Tag Archives: musings

The urge to purge

db2f6261-f9f8-4a1f-9a59-bc0e490f0e79-12096-000007bb74a66c9d_tmpConfession: I have too much stuff, particularly clothing. These days when I look at the two-sided garment rack which is stationed outside of the closet large enough for me to step inside of, I feel weighed down and vaguely embarrassed. It’s too much.

I’ve defended my consumerism with numerous excuses – I lost weight and needed clothes that fit, I must have to different wardrobes to meet the needs of both my day and evening jobs, I rarely pay full price for anything and many of the pieces come from consignment shops or clearance sales, I consign my clothes a couple of times a year…

Whatever. In a world where too many have nothing, I have too much.

But, I’m feeling stuck. My avenue for consigning my clothes has hit a dead end since the store I previously worked with is no longer selling clothing. The idea of exploring other options overwhelms me right now and finding an alternate sales venue feels impossible in my current, crazed life. Maybe you have a suggestion?

Since I haven’t been able to dispose of my clothing without feeling as if I wasted money with my initial purchase, I’m working to commit to not buying new garments. Even when the sale is tremendous and the item “perfect,” I’m walking away empty handed. Buying new things isn’t filling me with joy right now, so why bother?

As weeks in a new year quickly move along, I feel myself trying to get another angle on lightening my load. Maybe It’s time to take an afternoon to make a few piles of clothes which I am willing to weed from my wardrobe, no matter the cost. You know, sorting everything into categories such as Not Worn in a Year/No Longer Fits or Flatters/In Need of Tailoring or Cleaning or Repair and then being relentless.

The idea of actually doing this is growing more exciting than formidable and I’m almost there. I’ll let you know how it goes.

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Filed under Fashion, musings, Random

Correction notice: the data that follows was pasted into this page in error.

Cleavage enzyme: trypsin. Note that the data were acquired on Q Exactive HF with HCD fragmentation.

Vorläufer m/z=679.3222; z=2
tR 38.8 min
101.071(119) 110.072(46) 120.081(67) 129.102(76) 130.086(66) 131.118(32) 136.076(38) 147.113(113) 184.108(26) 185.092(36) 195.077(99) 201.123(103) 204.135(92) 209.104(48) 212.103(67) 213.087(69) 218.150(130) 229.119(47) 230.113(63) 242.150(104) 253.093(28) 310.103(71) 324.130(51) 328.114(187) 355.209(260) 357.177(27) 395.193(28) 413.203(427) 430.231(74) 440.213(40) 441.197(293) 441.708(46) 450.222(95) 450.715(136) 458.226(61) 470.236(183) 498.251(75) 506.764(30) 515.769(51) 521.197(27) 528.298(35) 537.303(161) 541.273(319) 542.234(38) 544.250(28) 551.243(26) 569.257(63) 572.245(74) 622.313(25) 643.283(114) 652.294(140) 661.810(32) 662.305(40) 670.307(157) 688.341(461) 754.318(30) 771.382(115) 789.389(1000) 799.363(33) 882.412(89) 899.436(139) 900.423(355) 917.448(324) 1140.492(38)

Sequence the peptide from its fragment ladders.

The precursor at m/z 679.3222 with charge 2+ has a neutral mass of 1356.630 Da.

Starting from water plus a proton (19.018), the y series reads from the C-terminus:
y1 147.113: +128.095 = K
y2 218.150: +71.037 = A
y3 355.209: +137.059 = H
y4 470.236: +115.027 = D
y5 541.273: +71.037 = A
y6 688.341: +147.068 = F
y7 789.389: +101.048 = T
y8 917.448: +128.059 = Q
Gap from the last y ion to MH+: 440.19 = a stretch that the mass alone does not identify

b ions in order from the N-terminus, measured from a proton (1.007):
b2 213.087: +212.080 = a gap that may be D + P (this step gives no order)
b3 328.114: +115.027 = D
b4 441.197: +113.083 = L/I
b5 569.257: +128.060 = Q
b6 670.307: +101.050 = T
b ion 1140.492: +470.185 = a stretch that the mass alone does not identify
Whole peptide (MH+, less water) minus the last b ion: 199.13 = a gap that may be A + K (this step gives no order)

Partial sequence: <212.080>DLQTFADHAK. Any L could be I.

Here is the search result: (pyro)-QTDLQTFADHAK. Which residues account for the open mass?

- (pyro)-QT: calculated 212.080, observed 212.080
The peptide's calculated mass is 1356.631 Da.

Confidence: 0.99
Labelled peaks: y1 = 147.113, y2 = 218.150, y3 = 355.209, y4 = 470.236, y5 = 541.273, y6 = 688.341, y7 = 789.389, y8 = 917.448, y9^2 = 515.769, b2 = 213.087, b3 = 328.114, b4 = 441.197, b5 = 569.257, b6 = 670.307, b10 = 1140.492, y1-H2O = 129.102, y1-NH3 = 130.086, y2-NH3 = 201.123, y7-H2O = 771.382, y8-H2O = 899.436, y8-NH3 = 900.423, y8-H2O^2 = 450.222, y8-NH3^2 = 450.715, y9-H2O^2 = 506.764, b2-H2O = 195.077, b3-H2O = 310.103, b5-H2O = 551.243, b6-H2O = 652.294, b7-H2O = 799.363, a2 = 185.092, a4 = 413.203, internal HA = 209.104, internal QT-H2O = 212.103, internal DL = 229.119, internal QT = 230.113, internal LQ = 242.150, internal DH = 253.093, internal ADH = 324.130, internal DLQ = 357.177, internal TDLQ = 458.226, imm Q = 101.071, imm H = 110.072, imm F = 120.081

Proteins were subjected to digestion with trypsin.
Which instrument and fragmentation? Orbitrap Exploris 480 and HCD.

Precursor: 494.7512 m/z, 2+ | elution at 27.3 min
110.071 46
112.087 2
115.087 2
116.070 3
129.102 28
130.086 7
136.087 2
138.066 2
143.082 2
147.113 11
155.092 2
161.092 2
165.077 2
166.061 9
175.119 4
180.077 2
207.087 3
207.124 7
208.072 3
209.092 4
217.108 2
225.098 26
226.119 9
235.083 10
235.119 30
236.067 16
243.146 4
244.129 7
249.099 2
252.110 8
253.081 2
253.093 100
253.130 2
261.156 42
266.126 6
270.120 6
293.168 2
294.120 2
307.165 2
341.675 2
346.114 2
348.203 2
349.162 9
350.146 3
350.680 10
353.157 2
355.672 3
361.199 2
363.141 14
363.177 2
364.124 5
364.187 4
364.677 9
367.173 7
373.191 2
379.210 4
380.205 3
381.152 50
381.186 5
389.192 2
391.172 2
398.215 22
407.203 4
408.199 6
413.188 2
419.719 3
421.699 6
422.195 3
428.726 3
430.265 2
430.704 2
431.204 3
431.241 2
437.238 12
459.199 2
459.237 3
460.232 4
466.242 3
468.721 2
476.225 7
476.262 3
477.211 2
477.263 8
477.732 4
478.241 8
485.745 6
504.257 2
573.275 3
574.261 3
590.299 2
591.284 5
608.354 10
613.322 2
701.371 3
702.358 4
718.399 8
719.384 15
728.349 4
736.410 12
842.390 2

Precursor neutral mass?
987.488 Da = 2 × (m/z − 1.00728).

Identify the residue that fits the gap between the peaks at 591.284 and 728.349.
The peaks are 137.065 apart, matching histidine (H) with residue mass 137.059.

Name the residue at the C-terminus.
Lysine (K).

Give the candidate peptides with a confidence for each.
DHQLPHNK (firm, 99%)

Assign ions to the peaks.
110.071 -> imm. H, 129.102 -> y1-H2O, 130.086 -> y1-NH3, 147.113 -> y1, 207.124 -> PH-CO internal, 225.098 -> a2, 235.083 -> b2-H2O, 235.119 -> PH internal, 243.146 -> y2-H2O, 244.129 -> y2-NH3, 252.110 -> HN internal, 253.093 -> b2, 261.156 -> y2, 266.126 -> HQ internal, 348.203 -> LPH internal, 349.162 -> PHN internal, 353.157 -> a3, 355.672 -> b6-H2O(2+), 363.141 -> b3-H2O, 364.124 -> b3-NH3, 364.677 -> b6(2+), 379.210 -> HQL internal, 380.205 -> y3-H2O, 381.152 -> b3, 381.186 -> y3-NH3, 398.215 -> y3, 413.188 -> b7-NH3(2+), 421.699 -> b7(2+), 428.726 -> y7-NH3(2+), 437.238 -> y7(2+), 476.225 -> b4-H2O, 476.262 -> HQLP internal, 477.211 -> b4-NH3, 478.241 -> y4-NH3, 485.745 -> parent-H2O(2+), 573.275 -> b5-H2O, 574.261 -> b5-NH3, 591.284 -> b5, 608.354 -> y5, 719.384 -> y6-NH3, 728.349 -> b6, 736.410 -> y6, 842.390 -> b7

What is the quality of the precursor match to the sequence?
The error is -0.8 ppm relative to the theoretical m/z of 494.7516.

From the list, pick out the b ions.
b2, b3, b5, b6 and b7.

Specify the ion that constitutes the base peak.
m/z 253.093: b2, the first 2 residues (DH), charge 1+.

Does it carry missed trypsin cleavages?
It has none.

Superman never made any money

Both of our names start with

Both of our names start with “S.”

Let me preface this by saying I do not consider myself to be a superhero in any fashion. Actually, that’s kind of the image I’m trying to dispel here. After receiving a couple of really nice compliments recently, I feel I need to lay a couple of things out because I wouldn’t want anyone to perceive me as any more than simply human. Just like you.

My only similarity to Superman is the fact that I’m not motivated by money. Fear about wasting the life I’ve been given, though, is a strong incentive. The thought of not being able to physically or mentally or emotionally continue to do the things I currently manage keeps me inspired. And, when I start feeling overwhelmed by the demands of life I have created, I remind myself that:

A. I am the person most responsible for how busy I am.
B. Life goes by so quickly that it makes sense to try to experience as much of it as possible.

My life philosophy for more than 30 years has been to try to gather as many moments as possible in the time given to me. With the passing of years and some health issues, my commitment to this has only been strengthened. A number of months ago I responded to the question “How long do you want to live?” with this:

I want to live every day.

When I’m asked how I do it all, how do I manage to have a full-time job, a business, a family, a relationship, friends, activities, etc, I don’t really have an answer. I just do it – sometimes better than others, by the way. More specifically? I am in touch with my calendar and I’m super organized with my time. When it comes to scheduling things, my German side takes charge and I’m probably guilty of trying to do too much. That being said, I occasionally recognize that I’ve overextended myself and I bail on commitments, social ones usually. Sometimes, more than anything, I need to sit on my couch and watch something mindless on television. I do that, you know. Just like Superman.

But (s)he stayed in the city
And kept changing clothes in dirty old phonebooths
Til his work was through
And nothing to do but go home.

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Filed under aging, cancer, musings, Uncategorized

Remember the children